So what do you do when your professional/pastoral efforts to achieve reconciliation have been unsuccessful? How do you counsel a couple on what the next steps should be? When efforts to reconcile a marriage seem to have failed, and when it seems clear that divorce may be in the path ahead, we believe adopting the contentious model of getting divorced – using courts and attorneys – carries a risk of serious harm to the couple and their families. It can ruin their lives. It also is a potential waste of resources (the expense of the legal process) that could better be used for the interests of the couple and/or the children. If divorce is indeed a possibility, we believe taking the mediation approach provides the best means to successfully navigate the difficult waters that may be ahead. Mediation can also cost substantially less than the contentious model; it is child and peace-focused; and it enjoys a high success rate (better than 80 percent) in managing divorce issues. We believe your referral of these couples to the professional staff at Heartland Family Mediators will benefit the couple and their children.

Rights vs. Wants

When using the contentious model, attorneys are advocates who focus on the “rights” of their clients. In mediation, couples focus on what they want. They get to air their feelings, even their grievances, and find opportunities to heal. In mediation, the two focus on what they have in common as opposed to their differences. And couples with children, particularly young children, have far more in common than they have differences. When a couple focuses on common interests, the differences are less difficult to manage because both parties see their common interests.

Being Child-Focused Is Key

“Parents who agree about one thing will agree about everything, if that one thing is this: What do we want our children to look like when they are 25?” Pat Brown, attorney/counselor/mediator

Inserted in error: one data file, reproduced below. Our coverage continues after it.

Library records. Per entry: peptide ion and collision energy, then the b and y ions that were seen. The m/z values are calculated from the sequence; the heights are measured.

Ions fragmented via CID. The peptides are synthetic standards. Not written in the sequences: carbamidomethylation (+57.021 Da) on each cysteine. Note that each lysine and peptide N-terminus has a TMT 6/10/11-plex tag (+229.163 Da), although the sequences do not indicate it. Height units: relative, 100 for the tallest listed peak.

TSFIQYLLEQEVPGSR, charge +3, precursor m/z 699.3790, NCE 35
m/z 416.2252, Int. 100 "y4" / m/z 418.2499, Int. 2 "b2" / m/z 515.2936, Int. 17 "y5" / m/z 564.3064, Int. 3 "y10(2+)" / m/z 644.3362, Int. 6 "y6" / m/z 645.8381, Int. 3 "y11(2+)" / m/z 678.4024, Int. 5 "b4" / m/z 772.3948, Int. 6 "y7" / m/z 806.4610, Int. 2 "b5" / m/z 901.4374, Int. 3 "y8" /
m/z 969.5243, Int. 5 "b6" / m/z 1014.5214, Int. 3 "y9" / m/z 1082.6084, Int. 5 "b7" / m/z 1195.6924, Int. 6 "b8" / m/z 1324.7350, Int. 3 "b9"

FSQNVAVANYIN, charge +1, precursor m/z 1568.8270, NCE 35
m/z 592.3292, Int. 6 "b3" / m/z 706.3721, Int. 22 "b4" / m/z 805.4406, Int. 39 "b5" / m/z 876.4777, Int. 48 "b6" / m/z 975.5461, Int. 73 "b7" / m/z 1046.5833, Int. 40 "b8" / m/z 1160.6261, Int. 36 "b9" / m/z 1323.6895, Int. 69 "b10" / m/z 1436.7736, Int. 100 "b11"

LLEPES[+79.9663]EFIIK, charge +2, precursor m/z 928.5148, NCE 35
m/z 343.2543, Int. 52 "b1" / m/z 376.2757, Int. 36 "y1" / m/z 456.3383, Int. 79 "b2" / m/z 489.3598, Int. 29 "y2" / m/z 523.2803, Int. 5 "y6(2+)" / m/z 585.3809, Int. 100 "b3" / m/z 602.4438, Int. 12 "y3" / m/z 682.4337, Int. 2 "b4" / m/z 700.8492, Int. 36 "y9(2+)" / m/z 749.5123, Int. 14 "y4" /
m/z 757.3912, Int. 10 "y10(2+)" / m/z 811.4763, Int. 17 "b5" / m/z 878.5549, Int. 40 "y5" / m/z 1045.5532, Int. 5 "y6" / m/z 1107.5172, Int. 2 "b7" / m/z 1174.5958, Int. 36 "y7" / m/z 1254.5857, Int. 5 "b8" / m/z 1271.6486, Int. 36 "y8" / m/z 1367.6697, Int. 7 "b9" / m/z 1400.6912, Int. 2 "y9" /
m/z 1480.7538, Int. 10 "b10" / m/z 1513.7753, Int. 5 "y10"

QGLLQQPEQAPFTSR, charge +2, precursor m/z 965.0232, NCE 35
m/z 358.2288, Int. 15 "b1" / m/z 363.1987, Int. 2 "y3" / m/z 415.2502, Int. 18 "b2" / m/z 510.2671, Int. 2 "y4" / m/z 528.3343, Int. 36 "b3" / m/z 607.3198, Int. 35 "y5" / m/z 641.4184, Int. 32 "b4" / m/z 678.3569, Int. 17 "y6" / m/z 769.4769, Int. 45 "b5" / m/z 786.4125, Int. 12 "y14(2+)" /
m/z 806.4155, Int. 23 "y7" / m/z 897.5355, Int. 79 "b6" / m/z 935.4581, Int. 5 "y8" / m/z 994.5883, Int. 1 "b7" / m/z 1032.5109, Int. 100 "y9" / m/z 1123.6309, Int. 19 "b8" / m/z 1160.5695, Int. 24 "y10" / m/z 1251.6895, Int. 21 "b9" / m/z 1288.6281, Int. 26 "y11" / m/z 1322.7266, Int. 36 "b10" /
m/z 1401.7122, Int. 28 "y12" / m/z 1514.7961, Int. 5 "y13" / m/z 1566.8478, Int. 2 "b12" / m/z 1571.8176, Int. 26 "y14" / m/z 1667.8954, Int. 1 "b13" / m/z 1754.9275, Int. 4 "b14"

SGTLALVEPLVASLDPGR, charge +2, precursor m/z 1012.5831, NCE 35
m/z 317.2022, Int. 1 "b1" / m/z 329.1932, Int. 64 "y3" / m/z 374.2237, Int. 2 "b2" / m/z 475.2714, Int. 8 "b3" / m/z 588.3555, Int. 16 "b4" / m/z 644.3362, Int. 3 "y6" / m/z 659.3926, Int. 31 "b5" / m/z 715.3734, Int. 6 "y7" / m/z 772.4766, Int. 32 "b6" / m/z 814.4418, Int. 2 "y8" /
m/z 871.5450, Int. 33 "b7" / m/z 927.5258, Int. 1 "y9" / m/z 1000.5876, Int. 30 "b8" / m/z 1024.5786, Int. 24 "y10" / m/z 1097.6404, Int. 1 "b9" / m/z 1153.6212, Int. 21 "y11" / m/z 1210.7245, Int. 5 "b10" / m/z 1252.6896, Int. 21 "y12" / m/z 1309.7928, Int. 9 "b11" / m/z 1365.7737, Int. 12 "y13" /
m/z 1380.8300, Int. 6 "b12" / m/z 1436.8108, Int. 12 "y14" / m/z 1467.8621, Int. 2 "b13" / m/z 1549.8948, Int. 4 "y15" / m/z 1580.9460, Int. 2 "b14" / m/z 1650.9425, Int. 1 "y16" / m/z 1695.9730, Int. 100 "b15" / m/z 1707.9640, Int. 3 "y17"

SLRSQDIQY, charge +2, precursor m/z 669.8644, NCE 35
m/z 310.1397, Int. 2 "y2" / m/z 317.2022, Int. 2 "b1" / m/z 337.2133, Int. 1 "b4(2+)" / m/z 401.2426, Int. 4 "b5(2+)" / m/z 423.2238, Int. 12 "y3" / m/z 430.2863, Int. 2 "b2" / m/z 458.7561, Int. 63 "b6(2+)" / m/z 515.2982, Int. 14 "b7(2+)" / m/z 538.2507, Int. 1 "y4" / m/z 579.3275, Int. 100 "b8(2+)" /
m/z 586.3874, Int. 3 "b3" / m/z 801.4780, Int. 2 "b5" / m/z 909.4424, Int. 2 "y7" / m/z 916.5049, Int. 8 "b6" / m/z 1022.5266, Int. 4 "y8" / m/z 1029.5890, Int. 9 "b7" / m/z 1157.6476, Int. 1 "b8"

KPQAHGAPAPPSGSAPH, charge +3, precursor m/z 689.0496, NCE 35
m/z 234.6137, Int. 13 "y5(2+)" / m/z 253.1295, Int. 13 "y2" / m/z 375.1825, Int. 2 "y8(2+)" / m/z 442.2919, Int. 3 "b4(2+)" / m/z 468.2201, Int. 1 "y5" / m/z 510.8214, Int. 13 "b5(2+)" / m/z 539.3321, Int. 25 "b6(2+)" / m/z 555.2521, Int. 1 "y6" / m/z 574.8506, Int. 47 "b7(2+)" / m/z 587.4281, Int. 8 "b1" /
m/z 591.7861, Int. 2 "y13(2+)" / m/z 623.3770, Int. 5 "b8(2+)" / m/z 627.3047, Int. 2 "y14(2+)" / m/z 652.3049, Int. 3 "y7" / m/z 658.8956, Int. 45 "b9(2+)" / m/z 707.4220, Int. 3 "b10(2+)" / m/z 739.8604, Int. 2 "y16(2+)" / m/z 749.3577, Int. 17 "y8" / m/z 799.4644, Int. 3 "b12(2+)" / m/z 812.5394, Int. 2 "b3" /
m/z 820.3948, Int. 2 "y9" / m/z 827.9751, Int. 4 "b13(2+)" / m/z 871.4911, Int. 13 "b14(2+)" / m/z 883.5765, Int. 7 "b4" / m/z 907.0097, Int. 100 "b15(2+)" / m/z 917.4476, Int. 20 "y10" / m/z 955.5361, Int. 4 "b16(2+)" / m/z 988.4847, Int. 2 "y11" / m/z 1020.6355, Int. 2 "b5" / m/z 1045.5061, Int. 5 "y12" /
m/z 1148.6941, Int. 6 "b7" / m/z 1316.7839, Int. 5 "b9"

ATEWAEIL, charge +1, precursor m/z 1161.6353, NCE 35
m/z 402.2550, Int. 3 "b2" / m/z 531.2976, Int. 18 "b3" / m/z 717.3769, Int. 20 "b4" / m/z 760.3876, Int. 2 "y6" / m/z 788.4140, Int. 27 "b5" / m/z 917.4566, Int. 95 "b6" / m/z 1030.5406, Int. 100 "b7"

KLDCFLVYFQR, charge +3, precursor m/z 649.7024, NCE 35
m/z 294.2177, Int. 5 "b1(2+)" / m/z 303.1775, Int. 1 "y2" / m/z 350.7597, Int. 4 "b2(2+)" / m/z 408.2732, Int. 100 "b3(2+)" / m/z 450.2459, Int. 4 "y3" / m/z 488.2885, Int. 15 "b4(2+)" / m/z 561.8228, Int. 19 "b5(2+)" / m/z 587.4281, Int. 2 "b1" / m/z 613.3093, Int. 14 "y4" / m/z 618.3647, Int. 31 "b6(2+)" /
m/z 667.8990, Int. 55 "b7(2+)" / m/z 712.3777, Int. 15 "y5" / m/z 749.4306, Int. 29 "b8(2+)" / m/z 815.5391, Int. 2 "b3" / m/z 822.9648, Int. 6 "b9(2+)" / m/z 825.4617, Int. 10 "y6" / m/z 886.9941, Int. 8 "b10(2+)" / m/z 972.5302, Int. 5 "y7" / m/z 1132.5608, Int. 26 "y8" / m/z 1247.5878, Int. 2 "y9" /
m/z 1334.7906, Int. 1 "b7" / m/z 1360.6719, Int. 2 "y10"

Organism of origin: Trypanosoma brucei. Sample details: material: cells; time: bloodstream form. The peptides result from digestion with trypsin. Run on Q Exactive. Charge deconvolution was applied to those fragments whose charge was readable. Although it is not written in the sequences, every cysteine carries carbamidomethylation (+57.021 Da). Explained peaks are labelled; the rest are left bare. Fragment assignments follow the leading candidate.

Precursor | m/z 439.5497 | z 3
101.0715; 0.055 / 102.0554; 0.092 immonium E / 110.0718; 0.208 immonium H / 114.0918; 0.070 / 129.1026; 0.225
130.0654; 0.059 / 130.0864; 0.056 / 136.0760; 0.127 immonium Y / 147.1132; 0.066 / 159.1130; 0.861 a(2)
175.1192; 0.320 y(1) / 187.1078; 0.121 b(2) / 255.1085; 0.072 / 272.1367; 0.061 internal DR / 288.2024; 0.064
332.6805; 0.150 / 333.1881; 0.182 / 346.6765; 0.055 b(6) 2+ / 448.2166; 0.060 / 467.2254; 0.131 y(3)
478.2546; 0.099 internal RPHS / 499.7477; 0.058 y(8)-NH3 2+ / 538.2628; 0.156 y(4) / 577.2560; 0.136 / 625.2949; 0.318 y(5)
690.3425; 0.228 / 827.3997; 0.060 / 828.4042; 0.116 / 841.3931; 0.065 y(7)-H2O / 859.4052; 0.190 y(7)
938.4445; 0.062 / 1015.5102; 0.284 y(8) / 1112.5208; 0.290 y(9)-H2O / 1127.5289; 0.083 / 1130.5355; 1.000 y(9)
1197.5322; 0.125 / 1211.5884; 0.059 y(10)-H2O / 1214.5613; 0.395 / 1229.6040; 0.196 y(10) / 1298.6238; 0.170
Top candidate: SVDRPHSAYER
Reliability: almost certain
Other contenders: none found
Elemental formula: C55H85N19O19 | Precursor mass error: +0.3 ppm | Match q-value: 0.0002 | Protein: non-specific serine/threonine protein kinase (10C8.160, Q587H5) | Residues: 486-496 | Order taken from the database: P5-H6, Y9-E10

In our mediation work, nothing has proven more correct than this statement. If parents agree on these matters, the mediation process becomes a series of steps toward aligning resources, time and effort in making their children happy, centered and fully functioning adults. The conflict areas become far easier to manage when the process focuses on the children.

The beliefs and values of the parents are expressed more easily using mediation as the model. Each party is encouraged to tell his or her story. The contentious model can stimulate anger. Sometimes cruel strategies are implemented leaving one or both individuals to experience life-long remorse for having deviated from their values and beliefs in the heat of a divorce. Rules of evidence sometimes limit what can be admitted in court. These rules can also contribute to rage, and poor judgment always results from decisions made in anger. These conflicts between parents can cause immeasurable and irreparable damage to children which can handicap their ability to have fulfilled relationships as adults. What parent, given a choice, would choose to ruin the lives of his or her children?